Tue Jan 21, 2014 12:33 am
Forum: Standard Gauge Workbench
Topic: Starting From Scratch - SGW meets Inglenook
Replies: 87
Views: 39255

Re: Starting From Scratch - SGW meets Inglenook

A piece of steel angle will be much less likely to bend. I take it you're referring to the top steel rule? I'm not disagreeing but any steel angle I've had access to has radius corners, I would have reservations about using anything that didn't have a sharp straight edge to it, hence a steel rule f...
by ICollett
Sun Jan 19, 2014 5:41 pm
Forum: Standard Gauge Workbench
Topic: Starting From Scratch - SGW meets Inglenook
Replies: 87
Views: 39255

Re: Starting From Scratch - SGW meets Inglenook

I also find that using a steel rule along the part to be folded helps to apply the pressure more evenly. I usually have a 12" steel rule on top of the piece, sometimes clamped to the table to leave both hands free, a cutting mat under the piece, and a 6" steel rule slid underneath the par...
by ICollett
Sat Jan 18, 2014 6:57 pm
Forum: Standard Gauge Workbench
Topic: Starting From Scratch - SGW meets Inglenook
Replies: 87
Views: 39255

Re: Starting From Scratch - SGW meets Inglenook

Just to get the record straight, I do enjoy soldering quite a lot, and while it wouldn't win any prizes it's something I have done with reasonable success. I realise the question about Low Melt Solder probably made me sound like a bit of a numpty, but it was an honest question in case it provided an...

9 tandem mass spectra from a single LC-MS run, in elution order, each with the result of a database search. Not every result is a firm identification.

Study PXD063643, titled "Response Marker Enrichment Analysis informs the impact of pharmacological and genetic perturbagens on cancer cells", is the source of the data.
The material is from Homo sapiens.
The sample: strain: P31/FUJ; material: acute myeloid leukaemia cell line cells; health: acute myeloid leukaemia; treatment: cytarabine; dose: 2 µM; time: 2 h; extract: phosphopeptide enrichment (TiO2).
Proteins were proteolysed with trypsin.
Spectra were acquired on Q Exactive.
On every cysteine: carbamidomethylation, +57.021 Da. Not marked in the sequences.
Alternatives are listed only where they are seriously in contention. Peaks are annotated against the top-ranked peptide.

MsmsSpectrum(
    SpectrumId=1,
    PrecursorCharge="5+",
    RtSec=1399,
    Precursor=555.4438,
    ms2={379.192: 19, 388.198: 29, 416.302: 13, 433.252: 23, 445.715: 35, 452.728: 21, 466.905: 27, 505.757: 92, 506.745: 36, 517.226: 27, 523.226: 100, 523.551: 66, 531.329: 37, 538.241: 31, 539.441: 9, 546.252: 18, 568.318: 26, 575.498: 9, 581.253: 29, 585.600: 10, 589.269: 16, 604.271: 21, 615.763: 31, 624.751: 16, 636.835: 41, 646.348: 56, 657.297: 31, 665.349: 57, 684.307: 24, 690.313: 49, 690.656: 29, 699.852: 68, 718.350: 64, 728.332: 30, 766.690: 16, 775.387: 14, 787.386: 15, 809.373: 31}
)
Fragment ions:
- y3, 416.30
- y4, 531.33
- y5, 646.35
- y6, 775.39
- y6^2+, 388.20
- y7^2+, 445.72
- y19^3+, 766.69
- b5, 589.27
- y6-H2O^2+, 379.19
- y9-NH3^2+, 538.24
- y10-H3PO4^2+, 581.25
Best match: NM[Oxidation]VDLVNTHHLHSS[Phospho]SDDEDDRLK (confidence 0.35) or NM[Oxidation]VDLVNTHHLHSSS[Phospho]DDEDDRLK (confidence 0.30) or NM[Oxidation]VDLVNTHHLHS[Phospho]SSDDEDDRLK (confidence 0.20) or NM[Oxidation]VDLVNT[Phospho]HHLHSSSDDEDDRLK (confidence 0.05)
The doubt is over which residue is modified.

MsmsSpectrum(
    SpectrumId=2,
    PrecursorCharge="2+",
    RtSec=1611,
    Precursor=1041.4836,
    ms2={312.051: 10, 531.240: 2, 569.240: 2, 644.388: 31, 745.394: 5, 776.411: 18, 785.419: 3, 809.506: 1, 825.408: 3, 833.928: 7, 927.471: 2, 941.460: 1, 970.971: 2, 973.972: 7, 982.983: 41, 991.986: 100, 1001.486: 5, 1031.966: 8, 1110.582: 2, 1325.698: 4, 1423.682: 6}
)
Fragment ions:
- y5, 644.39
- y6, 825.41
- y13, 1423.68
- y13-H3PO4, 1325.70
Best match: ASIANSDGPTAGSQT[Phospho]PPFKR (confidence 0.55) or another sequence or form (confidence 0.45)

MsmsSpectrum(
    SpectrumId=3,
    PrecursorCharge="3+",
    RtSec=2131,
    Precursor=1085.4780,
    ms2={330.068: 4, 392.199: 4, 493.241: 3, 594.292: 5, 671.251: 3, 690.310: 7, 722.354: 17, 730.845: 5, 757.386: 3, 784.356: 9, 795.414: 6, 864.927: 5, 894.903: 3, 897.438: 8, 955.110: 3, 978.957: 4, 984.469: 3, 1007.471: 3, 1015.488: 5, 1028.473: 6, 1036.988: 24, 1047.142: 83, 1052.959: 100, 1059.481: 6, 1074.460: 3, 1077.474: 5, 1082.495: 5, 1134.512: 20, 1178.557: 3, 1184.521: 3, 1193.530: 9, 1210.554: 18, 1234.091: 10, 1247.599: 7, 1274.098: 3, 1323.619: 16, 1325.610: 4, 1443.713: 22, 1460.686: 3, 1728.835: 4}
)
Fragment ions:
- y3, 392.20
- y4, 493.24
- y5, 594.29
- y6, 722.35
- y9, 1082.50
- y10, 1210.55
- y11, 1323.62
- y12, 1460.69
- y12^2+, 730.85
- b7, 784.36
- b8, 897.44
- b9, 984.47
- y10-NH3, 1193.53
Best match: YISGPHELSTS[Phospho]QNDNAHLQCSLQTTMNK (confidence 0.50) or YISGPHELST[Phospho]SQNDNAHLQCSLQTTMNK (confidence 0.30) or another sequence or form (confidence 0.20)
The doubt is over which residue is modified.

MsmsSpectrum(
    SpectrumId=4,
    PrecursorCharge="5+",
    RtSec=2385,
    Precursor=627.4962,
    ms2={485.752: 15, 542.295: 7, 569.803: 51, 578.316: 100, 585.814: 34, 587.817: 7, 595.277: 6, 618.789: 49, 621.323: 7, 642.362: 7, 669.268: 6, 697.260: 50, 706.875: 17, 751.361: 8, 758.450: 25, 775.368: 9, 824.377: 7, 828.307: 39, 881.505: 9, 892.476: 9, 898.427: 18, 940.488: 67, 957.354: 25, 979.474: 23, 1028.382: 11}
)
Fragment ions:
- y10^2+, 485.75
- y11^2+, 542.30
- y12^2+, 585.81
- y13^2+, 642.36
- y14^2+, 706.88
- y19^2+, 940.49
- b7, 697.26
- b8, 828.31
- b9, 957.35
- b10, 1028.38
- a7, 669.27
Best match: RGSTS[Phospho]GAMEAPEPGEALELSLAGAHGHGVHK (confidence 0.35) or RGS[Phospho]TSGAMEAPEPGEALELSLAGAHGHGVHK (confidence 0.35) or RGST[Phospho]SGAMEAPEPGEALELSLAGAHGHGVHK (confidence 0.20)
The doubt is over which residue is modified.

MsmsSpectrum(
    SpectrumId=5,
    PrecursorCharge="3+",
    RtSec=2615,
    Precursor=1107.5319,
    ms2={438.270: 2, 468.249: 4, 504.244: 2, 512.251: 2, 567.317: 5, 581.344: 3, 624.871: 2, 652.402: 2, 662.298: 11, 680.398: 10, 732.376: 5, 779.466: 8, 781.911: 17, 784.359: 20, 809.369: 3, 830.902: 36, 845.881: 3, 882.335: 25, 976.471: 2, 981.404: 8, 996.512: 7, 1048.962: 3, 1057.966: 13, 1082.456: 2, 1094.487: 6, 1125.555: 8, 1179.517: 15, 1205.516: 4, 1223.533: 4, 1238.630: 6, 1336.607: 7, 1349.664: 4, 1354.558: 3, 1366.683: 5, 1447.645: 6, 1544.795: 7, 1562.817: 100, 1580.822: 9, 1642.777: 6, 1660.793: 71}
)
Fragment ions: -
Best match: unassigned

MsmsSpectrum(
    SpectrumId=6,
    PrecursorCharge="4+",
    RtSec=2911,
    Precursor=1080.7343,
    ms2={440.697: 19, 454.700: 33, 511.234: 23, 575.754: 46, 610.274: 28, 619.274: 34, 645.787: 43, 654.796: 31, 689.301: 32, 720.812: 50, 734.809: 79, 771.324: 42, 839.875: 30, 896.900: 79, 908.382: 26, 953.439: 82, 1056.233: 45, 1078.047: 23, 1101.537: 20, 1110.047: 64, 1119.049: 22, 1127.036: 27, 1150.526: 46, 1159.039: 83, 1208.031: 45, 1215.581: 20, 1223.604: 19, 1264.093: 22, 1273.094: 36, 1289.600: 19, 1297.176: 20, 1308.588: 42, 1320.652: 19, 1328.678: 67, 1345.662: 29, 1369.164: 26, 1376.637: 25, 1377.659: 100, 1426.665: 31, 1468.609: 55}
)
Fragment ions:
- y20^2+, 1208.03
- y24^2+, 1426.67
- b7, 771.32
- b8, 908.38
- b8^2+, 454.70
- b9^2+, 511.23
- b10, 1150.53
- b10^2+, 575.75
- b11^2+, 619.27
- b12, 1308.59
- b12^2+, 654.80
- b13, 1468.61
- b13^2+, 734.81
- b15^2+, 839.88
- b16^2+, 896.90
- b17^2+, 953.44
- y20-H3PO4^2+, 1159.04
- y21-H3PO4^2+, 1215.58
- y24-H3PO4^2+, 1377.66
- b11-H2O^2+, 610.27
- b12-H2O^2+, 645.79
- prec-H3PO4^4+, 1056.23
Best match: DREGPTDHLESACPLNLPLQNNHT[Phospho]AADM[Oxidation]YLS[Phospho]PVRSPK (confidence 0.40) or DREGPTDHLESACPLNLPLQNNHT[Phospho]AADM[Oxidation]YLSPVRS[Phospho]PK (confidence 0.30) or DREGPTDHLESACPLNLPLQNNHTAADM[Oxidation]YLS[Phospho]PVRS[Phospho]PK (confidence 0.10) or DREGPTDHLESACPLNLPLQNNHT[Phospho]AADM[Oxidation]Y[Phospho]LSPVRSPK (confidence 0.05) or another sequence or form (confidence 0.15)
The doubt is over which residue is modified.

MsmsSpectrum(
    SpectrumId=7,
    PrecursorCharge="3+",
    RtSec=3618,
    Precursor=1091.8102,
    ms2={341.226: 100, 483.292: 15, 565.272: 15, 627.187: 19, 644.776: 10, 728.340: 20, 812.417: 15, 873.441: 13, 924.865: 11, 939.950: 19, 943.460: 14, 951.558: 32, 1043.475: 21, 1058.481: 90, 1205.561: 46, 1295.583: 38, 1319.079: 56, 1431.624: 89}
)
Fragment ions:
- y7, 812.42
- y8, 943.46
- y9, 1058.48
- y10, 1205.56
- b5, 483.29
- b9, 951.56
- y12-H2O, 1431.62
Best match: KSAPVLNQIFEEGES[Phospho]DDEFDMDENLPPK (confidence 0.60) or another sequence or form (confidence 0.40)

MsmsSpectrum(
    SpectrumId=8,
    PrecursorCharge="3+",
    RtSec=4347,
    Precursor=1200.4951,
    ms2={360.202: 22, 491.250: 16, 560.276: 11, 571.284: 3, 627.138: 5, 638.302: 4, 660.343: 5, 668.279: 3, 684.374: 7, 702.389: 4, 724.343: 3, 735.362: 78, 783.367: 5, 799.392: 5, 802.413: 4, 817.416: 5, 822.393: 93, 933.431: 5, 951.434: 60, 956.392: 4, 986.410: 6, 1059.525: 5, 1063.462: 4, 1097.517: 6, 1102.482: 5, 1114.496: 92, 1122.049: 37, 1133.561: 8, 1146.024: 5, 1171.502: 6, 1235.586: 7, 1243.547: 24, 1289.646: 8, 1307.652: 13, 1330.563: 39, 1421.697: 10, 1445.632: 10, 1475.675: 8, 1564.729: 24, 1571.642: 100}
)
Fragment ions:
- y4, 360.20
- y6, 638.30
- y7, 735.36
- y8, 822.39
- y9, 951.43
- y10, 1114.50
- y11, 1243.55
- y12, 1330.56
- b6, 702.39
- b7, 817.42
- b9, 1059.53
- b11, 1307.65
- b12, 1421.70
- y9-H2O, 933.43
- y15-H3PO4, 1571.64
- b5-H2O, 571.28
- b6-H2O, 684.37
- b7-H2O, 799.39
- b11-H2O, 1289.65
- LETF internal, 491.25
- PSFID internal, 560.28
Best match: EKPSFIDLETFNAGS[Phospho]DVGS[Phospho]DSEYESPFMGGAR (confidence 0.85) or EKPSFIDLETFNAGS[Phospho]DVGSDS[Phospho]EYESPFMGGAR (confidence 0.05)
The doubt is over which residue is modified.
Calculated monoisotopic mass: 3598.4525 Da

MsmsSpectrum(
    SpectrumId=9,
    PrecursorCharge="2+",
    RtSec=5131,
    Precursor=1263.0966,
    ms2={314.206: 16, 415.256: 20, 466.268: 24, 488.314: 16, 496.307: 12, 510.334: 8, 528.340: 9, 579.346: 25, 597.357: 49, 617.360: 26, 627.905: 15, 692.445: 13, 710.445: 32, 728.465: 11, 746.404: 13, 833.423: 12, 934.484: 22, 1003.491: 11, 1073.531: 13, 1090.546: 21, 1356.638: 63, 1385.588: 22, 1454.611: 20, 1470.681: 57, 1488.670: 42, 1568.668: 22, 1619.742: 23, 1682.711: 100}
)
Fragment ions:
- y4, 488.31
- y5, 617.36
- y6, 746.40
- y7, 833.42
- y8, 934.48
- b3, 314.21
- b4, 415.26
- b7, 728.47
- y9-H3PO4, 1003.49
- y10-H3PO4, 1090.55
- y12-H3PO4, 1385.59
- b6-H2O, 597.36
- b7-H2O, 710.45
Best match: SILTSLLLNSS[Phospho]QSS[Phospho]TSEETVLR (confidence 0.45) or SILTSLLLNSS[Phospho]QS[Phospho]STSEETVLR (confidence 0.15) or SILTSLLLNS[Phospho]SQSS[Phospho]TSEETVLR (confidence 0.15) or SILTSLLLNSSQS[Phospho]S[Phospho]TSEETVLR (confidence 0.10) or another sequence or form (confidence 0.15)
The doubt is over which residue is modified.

by ICollett
Sat Jan 18, 2014 2:34 am
Forum: Standard Gauge Workbench
Topic: Starting From Scratch - SGW meets Inglenook
Replies: 87
Views: 39255

Re: Starting From Scratch - SGW meets Inglenook

Many thanks for all the positive suggestions. I haven't been completely idle, but I'm awaiting the arrival of a vital tool from Brassmasters http://www.brassmasters.co.uk/axle_gauges.htm meanwhile I have been studying my Christmas present, the Atkins, Beard and Tourret tome on GWR Goods Wagons. Slig...
by ICollett
Wed Jan 01, 2014 11:10 pm
Forum: Standard Gauge Workbench
Topic: Starting From Scratch - SGW meets Inglenook
Replies: 87
Views: 39255

Re: Starting From Scratch - SGW meets Inglenook

Fair point - and a soldered joint can be undone while a solvent welded joint cannot. Is it possible to use low melting point solder for brass etch? I can't particularly see why not as long as a suitable flux was used?
by ICollett
Wed Jan 01, 2014 2:55 am
Forum: Standard Gauge Workbench